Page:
One of the joys of being a grandmother is spending time with one or other of my grand daughters – or both of them together.
Yesterday Lily and I went to that temple of consumerism, the magnificent shopping mall, Garden City. So many people, so many glum faces. After stopping for lunch (sushi) we made our way to the Apple Store. On the way we decided to count how many people were smiling. I’d like to say we lost count but that is not what happened. We eventually toted up our score and reached the pathetic sum of fourteen! I guess we walked toward at least a few hundred people but only fourteen had a smile on their dial. We didn’t count the delightful assistant in the Apple Store – she was most taken with Lily’s style – and so was I. Lily is original in her manner and her dress; a non-conformist like her granny! Nevertheless, she always looks lovely and carries off her choice of outfit with panache.
So, when I was younger I often looked at older women and wondered why they were wearing whatever it was they were wearing. Yes, I admit to a fair amount of judgement there. What I have discovered over the years is that they probably didn’t care. And they certainly didn’t care what some impudent young person thought anyway. How do I know? Because that is where I am now. I wear what I like, when I like and don’t really care what anyone else thinks.
I must’ve been hiding somewhere when the skill of ‘dresses tastefully’ was handed out. As an adult I generally took the easy option, wearing black skirt, white shirt and black jacket with maybe a colourful scarf (if I remembered), or the fallback of blue jeans and white tee.
I have more than a couple of memories of outfits I’d rather forget (especially the frilly, see-through purple top) – in the days when it seemed to matter to me. Nowadays it is just not a stress factor. Kath chooses most of my ‘good’ clothes and she has got excellent taste. The dress in the photo I did choose for myself and it is one of my wins, and I don’t even have to iron it.
In 1996, I visited Zimbabwe to do the research for my Honours dissertation, When “Back Home” isn’t England: making visible the memories, lives and experiences of some white women in Rhodesia. One of the women I interviewed was my Aunt Doris, my father’s brother’s wife. She told me this story about my grandmother and grandfather (my father’s parents).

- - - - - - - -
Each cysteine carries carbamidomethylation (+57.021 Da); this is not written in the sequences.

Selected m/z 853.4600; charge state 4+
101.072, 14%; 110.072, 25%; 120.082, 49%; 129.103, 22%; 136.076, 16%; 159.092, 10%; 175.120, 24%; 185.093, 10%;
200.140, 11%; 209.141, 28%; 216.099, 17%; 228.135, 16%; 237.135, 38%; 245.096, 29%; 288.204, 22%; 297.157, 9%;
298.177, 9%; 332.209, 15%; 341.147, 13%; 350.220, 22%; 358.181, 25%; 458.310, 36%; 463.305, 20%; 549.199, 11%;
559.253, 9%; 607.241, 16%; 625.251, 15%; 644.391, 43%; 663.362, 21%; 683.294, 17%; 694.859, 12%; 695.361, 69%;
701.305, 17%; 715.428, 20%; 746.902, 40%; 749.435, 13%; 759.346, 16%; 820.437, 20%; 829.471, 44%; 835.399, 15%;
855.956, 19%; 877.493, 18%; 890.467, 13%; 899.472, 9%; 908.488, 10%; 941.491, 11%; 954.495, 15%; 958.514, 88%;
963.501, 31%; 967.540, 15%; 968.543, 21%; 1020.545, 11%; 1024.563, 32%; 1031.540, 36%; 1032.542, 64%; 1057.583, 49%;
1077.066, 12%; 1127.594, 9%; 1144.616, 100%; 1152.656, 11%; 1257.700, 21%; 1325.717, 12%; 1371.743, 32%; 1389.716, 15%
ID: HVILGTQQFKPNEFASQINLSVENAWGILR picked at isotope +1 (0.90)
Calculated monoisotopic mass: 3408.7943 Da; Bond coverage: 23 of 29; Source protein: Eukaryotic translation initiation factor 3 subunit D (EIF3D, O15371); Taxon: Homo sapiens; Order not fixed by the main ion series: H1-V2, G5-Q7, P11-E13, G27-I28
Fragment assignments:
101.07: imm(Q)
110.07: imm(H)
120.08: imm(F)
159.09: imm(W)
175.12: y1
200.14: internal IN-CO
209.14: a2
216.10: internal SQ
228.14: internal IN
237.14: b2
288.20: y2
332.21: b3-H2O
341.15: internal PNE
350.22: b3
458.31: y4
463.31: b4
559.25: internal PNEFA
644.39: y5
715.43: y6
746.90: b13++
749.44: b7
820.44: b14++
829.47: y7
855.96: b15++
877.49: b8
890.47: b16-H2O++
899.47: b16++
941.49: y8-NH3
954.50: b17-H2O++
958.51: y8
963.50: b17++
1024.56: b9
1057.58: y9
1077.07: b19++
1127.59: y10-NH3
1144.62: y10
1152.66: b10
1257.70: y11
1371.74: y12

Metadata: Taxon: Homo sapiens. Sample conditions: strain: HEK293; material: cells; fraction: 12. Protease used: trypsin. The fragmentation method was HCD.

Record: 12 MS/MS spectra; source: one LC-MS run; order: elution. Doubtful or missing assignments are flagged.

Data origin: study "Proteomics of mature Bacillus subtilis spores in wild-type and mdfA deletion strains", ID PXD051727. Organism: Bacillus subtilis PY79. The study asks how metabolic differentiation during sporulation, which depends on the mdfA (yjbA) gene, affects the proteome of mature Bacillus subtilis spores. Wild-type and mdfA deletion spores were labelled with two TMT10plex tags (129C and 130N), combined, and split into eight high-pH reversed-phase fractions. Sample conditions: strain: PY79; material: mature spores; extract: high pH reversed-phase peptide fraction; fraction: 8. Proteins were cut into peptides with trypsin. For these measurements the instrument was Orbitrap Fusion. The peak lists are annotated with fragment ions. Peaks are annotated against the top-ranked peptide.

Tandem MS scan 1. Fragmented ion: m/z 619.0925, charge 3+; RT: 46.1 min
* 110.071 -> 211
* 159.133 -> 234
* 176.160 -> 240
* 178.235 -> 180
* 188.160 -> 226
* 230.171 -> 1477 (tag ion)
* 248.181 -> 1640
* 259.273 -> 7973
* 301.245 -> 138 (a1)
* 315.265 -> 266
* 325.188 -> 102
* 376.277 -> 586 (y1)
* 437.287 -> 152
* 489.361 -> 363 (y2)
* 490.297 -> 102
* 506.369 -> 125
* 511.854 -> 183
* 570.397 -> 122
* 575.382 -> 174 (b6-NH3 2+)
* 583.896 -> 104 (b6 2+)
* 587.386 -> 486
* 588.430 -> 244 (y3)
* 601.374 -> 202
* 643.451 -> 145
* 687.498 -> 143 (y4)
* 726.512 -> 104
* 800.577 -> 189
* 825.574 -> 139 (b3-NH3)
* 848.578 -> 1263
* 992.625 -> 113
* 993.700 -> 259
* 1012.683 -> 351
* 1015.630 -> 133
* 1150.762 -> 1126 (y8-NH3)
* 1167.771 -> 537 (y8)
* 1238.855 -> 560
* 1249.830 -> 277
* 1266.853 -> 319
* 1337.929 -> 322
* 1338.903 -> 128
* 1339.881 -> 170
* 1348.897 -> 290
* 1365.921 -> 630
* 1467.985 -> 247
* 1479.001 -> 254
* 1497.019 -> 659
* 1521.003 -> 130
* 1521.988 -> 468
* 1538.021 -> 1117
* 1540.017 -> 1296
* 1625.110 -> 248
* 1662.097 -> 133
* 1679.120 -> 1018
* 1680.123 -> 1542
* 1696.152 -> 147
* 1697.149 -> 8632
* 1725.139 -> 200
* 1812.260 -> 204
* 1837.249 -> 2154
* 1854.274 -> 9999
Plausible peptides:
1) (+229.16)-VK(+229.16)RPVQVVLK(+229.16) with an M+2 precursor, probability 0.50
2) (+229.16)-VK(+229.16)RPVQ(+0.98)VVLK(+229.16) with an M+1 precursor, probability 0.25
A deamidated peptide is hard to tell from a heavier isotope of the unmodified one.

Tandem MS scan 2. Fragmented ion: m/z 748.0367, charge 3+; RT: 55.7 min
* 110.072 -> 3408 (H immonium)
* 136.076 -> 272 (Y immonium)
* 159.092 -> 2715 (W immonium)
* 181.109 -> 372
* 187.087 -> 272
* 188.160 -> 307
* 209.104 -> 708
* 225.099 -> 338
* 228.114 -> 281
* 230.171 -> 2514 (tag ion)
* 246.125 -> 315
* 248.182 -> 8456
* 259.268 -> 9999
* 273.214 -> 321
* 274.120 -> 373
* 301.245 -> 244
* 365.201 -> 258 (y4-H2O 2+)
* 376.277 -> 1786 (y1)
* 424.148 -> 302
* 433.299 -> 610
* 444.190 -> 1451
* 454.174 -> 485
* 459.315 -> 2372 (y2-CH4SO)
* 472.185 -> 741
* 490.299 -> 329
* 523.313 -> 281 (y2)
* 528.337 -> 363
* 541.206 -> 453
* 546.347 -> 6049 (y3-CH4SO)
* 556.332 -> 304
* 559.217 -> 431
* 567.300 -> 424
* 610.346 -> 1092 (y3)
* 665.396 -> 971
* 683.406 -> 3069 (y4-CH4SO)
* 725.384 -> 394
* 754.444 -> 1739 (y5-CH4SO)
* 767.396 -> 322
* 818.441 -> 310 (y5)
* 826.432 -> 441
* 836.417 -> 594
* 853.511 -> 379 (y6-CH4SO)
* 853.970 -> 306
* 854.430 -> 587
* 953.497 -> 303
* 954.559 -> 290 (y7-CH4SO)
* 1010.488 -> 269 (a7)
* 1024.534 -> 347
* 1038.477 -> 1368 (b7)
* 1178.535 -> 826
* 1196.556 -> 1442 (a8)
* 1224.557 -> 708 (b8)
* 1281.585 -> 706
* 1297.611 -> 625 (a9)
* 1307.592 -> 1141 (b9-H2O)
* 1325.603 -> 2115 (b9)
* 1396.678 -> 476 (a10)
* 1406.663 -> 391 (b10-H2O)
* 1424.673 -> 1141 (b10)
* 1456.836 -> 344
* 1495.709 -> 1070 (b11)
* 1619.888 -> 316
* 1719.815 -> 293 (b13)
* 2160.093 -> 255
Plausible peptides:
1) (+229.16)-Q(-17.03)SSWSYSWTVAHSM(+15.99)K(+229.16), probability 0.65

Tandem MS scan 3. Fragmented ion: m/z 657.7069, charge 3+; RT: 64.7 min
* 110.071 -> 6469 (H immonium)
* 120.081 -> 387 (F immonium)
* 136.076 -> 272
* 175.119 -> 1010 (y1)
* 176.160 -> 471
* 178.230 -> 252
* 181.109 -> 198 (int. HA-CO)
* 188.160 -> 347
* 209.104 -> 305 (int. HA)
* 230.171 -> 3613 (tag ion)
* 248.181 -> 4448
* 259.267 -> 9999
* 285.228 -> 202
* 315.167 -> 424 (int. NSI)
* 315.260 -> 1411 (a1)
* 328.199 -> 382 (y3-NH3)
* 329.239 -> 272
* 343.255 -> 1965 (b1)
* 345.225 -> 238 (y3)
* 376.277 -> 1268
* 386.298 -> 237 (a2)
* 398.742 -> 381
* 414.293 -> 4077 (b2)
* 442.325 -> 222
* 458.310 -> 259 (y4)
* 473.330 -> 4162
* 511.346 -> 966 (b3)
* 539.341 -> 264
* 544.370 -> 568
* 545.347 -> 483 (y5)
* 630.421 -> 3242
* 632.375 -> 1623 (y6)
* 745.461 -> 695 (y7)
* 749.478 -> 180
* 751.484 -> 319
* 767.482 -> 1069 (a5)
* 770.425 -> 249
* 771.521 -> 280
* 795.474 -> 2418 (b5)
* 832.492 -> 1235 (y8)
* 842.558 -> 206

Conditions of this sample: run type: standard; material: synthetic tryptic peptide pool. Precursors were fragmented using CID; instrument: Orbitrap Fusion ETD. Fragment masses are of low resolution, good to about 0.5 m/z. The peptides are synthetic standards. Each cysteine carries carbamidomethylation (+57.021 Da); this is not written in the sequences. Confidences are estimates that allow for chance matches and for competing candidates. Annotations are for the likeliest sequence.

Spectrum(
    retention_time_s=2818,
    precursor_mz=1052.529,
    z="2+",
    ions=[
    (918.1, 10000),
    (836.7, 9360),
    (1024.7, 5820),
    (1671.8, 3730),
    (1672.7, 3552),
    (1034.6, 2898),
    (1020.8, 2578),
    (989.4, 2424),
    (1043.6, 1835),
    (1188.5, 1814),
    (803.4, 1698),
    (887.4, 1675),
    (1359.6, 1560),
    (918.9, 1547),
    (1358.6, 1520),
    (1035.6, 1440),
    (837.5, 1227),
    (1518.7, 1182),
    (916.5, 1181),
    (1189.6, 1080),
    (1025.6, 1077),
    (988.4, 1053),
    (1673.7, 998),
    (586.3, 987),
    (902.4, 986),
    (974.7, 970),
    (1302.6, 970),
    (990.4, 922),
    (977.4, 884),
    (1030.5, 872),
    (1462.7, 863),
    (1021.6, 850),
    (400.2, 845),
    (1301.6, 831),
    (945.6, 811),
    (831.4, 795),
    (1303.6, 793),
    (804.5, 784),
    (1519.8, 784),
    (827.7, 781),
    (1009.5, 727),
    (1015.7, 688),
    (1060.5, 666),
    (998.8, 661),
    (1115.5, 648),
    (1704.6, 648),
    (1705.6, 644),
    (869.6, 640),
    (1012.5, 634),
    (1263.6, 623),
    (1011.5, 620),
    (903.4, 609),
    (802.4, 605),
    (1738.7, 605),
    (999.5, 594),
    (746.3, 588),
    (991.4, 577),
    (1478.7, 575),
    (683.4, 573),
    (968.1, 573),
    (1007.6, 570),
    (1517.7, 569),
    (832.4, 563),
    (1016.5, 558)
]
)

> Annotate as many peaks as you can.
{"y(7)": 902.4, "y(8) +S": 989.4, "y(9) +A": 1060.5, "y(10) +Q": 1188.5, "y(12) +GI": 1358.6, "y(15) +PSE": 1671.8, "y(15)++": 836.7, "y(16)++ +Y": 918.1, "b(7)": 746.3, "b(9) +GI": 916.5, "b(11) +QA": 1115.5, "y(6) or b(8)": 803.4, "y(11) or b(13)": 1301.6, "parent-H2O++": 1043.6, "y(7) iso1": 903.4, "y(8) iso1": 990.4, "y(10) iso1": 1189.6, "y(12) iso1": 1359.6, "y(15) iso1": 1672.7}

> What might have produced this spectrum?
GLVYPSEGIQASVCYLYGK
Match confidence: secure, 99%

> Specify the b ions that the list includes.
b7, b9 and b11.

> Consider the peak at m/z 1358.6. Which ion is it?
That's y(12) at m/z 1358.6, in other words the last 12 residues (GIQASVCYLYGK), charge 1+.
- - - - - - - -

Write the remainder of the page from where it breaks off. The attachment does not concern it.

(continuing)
My aunt told me about when she and Uncle Peter got married (in 1941). They invited Mama and Papa for Christmas dinner. Aunt said, “I was very nervous and wanted everything to be just right.” So she laid the table and lit candles. When Papa arrived he said, “Aren’t the lights working?” and flicked the switch. When the lights came on he said, “Well, Good Luck!” and blew out the candles. Aunt said she was so mortified she didn’t have lit candles on the dinner table for the next 25 years! She said, “Papa related candles with poverty”.
I sometimes wonder what my grandmother had to say about it. Probably not very much as she was not a great talker. My aunt admired her hugely, as did most people. Aunt said, “Mama was … she was a great philosopher. She was wonderful. She was very wise. The time I loved her most was, she never gave advice. She never pushed herself on you. She was lovely. She was quiet and she was wise. And she worked very hard.
Many, but not all, of the stories from the research made it into my dissertation. So there’s a possibility for more blog vignettes.
I woke up this morning thinking about my mother and her mother. I don’t know who my grandmother’s mother was. I vaguely remember Granny telling me that her father took her and her sister away from South Africa to New Zealand when she was a small child. Her mother (my great grandmother) didn’t want to leave her family; her country, so great grandfather snatched the children and went anyway. His sister went with him to care for the children. He was in the British army – or so the story goes. There has been some discussion on how important he was in the army. My research shows he was simply the aide de comp and not the main player. No matter. Great grandfather never returned to South Africa from New Zealand because he suffered such terrible seasickness on the trip over there. Granny eventually went back to her homeland as an adult. She married a South African man and my mother was their oldest child. Because she was a girl, but was meant to be a boy, my mother’s nickname was Bobby. This had no relation to her real name at all.
My mother had four siblings: three boys and a girl. One of her brothers was a pilot in the South African Air Force. He was killed in the Second World War. I believe he was a rear-gunner as he was quite tiny in stature and I’ve always heard him referred to as ‘Uncle Stumps’ because of it. I have a photo of him. My second brother looks a lot like him.
My mother was an artist. She studied art at Rhodes University in Grahamstown, South Africa. Some of her botanical studies are beautifully executed. I don’t have them but my oldest brother managed to get them to Australia when he migrated here some years ago. He has them in his keeping and they will, no doubt, be passed on to his children eventually.
I have started writing a novel, part fact and part fiction (the bits I don’t know I make up) about my granny but I’ve bogged myself down in the research so have stopped. Actually, I stopped a couple of years ago, maybe three years ago!
Sometimes I wish I knew more about my ancestors. I’d like to know so that I can tell my grand daughters if they show any interest.